Beetles have long had a special place, if not in the heart of the Creator, in the imaginations of evolutionary biologists. They’re widely considered the most diverse single clade of animals, something upwards of 400,000 species that share a common ancestor — when the explosive diversification of that ancient lineage began, how it proceeded, and what caused it have been the subject of a lot of research. Many of those questions are addressed in a paper published in Proceedings of the National Academy of Sciences last month, which uses an unprecedented genomic dataset to figure out when beetles began their epic diversification, and tests one major hypothesis for the reason behind that diversification.
Even-numbered years are distinguished by Olympic Games (summer or winter), U.S. Congressional elections, and the American Society of Naturalists biennial meeting at Asilomar, a retreat center embedded in a California state park near the northern tip of the Monterey Peninsula. AmNat2020, which took place over the first weekend of the decade, featured the full range of biological research represented by the American Society of Naturalists and the U.S. scientific journal with the longest continuous publication history, but genetic and genomic data were key to many of the meeting’s highlights.
Current Position, Institution, & Department: Postdoctoral fellow in the Departments of Anthropology & Biology at Pennsylvania State University
Contact information (if you want people to be able to reach you): firstname.lastname@example.org
What is your elevator pitch? AKA what do you do/study?
My research uses human and non-human primates to ask how genetic and epigenetic variation impacts inter-individual differences in fitness across environmental conditions. With the effects of human-induced climate change becoming more pronounced, understanding the interplay of the environment, evolutionary genomics, and individual fitness is critical to our ability to conserve biodiversity and understand humanity’s ability to adapt to climate change.
What is your background & When/how did you know you wanted to get into the world of scientific research?
I decided I wanted to study animals at the age of 8 after giving up on being an Olympic figure skater. I grew up in Kentucky surrounded by animals of all kinds (e.g., dogs, lizards, turtles, snakes, birds, fish, etc), watching tv shows about elephants and wolves on the Discovery Channel, and they fascinated me. As I got older, I focused more on becoming a scientist who studied animals. During my undergraduate studies at Vanderbilt, I started doing research in a molecular ecology lab and fell in love with genetics. Since then, I’ve been refining the questions I’m interested in and adding humans to the list of organisms I’ve studied. That list now includes aphids, marmots, howler monkeys, ring-tailed lemurs, white-throated sparrows, and humans!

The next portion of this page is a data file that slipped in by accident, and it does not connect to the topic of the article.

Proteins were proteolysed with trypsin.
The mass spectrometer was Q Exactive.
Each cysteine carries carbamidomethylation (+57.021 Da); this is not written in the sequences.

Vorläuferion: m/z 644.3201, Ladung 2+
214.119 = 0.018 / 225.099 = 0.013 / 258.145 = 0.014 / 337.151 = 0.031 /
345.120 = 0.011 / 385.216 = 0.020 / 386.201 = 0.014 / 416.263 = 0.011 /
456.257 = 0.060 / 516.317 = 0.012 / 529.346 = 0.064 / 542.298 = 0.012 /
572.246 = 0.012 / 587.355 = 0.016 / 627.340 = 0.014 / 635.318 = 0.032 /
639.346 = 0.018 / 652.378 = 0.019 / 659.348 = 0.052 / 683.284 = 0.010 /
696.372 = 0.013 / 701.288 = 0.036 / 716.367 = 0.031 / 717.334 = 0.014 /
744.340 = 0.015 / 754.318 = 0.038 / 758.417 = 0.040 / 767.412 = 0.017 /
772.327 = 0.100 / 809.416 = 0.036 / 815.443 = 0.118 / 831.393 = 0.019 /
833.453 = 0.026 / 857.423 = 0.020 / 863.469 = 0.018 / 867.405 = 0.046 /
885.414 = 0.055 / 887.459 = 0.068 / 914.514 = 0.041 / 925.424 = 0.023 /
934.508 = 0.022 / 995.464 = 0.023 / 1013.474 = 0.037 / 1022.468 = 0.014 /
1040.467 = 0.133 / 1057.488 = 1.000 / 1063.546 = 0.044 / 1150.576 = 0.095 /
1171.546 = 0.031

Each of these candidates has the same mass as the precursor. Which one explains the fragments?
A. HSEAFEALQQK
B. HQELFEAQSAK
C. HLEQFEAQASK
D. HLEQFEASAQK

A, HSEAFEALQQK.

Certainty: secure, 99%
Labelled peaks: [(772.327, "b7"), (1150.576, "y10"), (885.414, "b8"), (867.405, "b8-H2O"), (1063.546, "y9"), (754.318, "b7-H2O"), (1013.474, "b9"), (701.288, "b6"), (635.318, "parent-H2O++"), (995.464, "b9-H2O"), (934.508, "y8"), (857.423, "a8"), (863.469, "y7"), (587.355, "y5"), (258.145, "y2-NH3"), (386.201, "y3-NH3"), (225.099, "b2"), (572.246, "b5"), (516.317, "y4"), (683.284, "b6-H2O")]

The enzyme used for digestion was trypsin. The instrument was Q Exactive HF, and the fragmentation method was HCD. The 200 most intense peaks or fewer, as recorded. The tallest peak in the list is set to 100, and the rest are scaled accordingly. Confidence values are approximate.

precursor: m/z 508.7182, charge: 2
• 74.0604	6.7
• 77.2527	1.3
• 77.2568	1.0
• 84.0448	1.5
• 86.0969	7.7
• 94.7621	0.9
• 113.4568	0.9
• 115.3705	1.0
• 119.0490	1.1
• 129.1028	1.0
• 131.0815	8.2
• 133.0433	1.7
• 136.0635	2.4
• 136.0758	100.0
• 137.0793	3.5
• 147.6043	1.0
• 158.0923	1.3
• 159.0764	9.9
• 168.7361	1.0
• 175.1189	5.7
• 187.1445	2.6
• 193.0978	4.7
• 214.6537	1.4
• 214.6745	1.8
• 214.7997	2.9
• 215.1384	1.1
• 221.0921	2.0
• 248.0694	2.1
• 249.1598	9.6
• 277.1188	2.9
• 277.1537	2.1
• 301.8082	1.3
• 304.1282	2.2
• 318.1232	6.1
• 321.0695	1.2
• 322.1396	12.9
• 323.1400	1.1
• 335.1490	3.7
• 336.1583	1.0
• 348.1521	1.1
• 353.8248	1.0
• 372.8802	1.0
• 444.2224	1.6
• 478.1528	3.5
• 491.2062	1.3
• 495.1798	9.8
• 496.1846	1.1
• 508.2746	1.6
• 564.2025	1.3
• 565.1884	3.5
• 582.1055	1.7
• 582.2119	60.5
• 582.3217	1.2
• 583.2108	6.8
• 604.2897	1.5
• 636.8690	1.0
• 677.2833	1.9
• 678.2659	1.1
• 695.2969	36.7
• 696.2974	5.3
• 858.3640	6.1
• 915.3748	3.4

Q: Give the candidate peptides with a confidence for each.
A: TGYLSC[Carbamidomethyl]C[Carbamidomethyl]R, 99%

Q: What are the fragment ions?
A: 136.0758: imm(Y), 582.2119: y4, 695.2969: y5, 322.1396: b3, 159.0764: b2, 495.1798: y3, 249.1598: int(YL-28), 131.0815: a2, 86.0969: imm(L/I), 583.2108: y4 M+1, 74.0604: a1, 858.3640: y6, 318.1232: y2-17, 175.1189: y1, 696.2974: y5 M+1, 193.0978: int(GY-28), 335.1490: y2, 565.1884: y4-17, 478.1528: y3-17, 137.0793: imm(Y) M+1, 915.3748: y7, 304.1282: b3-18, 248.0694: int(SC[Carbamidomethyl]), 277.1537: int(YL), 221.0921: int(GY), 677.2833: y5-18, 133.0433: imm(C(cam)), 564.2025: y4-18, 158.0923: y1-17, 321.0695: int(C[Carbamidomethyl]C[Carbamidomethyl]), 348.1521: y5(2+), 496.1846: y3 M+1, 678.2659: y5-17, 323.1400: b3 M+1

What is the funniest or most memorable thing that has happened to you while working in science?
I once walked around Toliara, Madagascar with a stranger’s poop on the back of my pant calf for 24 hours without realizing it. I had to fly to South Africa with it still on my pants.
What do you do when you’re not working?
Walk or run with my dog. Read voraciously. Hike. Be with friends. Watch Kentucky basketball with my dad. Drink cider or cocktails.
What are your hopes for 2020?
Get a faculty job & a second dog. Submit my ‘leftover’ papers from my PhD and first postdoc (N=3) and run >350 miles.
Name: R. Shawn Abrahams (They/Them)
Current Position, Institution, & Department: PhD Candidate in the Department of Biological Sciences at the University of Missouri, Columbia.
Contact information (if you want people to be able to reach you): R.Shawnabrahams@gmail.com
What is your elevator pitch? AKA what do you do/study?
I study the the evolution of plant metabolism. My dissertation research focuses on the specialized metabolites called glucosinolates (Mustard oils) and how they have become such a diverse and complex group of defense metabolites. To that end, I utilize insights from comparative genomics, phylogenomics, and plant-insect interactions. Did I mention polyploidy? That’s in there too.
What is something that fascinates you from another field?
Physics and astrophysics have recently caught my interest. Specifically when it comes to time, relativity, quantum theory, and how that relates to biology. For example there is a great interview with the physicist Carlo Rovelli on one of my favorite podcasts “On Being”, where he describes everything in existence as interactions, or “happenings”, at different time scales as opposed to static things. Both a dirt clog and a stone of the same size are collections of sediment and rock, but one will be gone in a day and the other may last hundreds of years. A kiss is a happening made up of all of the same things the individuals kissing are, but it only last for a moment. Whereas the happening of a person, that is to say the cells and molecules that make up an individual, can go on for a lifetime. Physics is a broad field, but understanding it can change how we perceive our world.